Moon Prince

2004 December 26
by David J. Ringer

GREENE CO., MO. — The sky blazed with colors whose names I do not know. The water snatched at them, broke them into millions of pieces, and shimmered with glee. Ducks came from all directions, gathering for the long dark night. They whistled overhead in twos and emerged from the sunset in lines and bunches. They preened and mingled on the water. A Pileated Woodpecker called from the other shore, then came, rowing through the air in regal black and white. The ducks kept coming.

The moon appeared in the gray east, immense and orange. It hung like an enormous ripe fruit, ready to fall — or perhaps, alone with thinnest clouds across its face, it stood like the last lord of a great and noble race, a mighty race that saw dreadful things — and was no more.

I looked for owls as I drove. Light was fading rapidly, but my eye caught a huge silhouette flapping, trying to land on a slender branch at the top of a hedgerow tree. I slammed on my brakes in the middle of the road and raised my binoculars as quickly as I could, afraid I would lose the chance. It was, it was — yes! — a Great Horned Owl!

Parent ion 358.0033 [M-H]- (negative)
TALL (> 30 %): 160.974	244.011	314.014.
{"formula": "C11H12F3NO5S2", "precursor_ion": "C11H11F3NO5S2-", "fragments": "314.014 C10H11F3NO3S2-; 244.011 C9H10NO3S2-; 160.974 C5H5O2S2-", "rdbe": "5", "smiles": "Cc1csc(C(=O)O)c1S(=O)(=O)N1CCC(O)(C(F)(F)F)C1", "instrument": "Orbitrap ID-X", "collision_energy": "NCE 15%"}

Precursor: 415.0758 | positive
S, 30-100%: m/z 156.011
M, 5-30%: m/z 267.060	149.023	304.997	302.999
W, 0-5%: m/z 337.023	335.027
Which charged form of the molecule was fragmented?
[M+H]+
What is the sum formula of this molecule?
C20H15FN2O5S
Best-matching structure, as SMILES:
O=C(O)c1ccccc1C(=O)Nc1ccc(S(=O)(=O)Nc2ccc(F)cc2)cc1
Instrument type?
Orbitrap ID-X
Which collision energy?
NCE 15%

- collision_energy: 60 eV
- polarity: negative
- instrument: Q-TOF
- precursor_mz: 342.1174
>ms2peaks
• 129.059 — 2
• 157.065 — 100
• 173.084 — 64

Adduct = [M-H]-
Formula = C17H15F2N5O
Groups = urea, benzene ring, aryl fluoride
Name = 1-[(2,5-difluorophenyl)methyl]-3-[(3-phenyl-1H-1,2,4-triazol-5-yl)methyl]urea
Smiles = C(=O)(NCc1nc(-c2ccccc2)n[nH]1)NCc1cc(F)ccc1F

A helpful pull-off presented itself, so I got out of the road to stare at the owl. A songbird bounced around in protest of its presence, but the owl did not pay either of us any mind. It surveyed the territory regally, alert and almost disdainful. After only a moment, it pitched forward and was off, huge, silent, powerful, and disappeared across the road, flying toward the great orange moon.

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One Response
  1. Sunoose permalink
    April 2, 2005

    A Great Horned Owl. . .I’ve always wanted to see one! Alas, I have really never seen ANY owl! However, I always wish I may, someday.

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